This brings me to Ron Artest. The man is an enigma. He was involved in the infamous Malice at the Palace.  He shows up half naked on Jimmy Kimmel. And says any thought that pops into his mind.

In his prime Artest was one of the best defenders in the NBA. He was named the 2004 Defensive Player of the Year. Artest is also one of the few players capable of getting under Kobe Bryant’s skin. That is why it was such an intriguing story when the two decided to combine forces.

However, Bryant is all about winning. He is willing to put personal issues aside if it gives him a chance at another title. Artest did that and the Lakers won the title.

Now that there is uncertainty surrounding the team the blame is likely to fall on Artest’s shoulders. He isn’t the defender he once was. 

He isn’t a three-point shooter. 

His statistics are at a career low. 

Therefore, the team’s struggles must be his fault.

It has nothing to do with the fact that the NBA is ultra-competitive and it is almost impossible for a team to advance to the finals four consecutive years.

If Kupchak wants to make a trade Artest seems like the logical choice. 

There aren’t too many high quality assets on this team, outside its core of Kobe, Pau Gasol, Andrew Bynum and Lamar Odom. There are a number of good role players, which fit what the Lakers need them to do, but none of that will attract a superstar.

In the end, the management would be smart to avoid any major roster moves. The team will make the playoffs and once there will Kobe’s drive and determination let them fail? 

Maybe, but I’d be willing to take that chance.

However, there are a few players who would look nice in a Lakers uniform. 

Anthony Parker is in the final season of his contract with the Cleveland Cavaliers. He is a solid defender and great three-point shooter. He would fit the triangle offense perfectly. That is, if Jackson can find minutes in the rotation for him.

Another would be Raja Bell of the Utah Jazz. He is another player who has gone toe-to-toe with Bryant. He has Kobe’s respect and while he isn’t the defender he once was Bell also has a good stroke from outside.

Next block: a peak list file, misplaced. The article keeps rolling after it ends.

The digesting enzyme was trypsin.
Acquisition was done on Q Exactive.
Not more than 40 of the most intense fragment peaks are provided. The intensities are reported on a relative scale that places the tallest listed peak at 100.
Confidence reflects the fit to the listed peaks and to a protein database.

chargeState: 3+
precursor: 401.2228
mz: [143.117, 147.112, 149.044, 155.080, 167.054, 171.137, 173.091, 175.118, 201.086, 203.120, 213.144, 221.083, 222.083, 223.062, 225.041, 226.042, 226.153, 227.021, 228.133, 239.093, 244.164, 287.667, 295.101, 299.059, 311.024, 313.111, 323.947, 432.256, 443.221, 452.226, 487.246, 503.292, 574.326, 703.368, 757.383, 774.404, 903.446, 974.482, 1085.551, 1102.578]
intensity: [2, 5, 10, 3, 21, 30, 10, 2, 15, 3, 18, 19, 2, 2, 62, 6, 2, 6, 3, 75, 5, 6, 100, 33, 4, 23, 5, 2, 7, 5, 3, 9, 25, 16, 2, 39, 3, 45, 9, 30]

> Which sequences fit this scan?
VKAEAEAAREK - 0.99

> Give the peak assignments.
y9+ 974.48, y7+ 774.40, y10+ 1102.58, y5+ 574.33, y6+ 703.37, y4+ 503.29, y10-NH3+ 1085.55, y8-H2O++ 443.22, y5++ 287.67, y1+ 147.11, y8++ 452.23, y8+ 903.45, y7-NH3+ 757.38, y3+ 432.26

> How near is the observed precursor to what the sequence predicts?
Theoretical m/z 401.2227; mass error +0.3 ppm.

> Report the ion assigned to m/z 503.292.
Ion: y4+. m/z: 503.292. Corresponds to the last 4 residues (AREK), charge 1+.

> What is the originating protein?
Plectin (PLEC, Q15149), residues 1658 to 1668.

Bell might seem like a strange player for the Jazz to give up, since they are likely to make the playoffs. However, Utah is constantly trying to avoid paying the luxury tax, which has in recent years forced management to give up assets for absolutely nothing.

Finally, there is Dahntay Jones of the Indiana Pacers. Ex-coach Jim O’Brien had him glued to the bench. It is unclear whether Frank Vogel is willing to put him in games. Again he is a solid defender, but only a career 31% shooter from downtown.

Jones has bounced around the league since coming out of Duke. He is talented, but will never be more then a role player. Jones is definitely at the bottom of this list, as he will have difficulty finding minutes if Artest is retained and Barnes come back from injury.

Anyone of these players may be able to give the defending champs a lift off the bench.  It would not require the team to surrender much. At this point in the season, a major roster shakeup would be unadvisable. 

The team is 34-15, and Hollinger’s playoff odds have them projected at 55-27. They are a lock for the playoffs and a possible first round matchup with one of Memphis, Portland or Utah. 

All of those teams have had injury issues all season and pose no threat to the Lakers.  Once in the playoffs muscle memory should kick in and the champs should be just fine.

It is a cliché but veteran teams have the ability to turn it on when they need. And the Lakernation has the tendency to overreact when there is a slight hiccup in the season.

Los Angeles will be right there come the end of May and the beginning of June.

There is no reason to overreact and if the Lakers don’t win the championship the blame can’t be placed entirely on the shoulders of Ron Artest.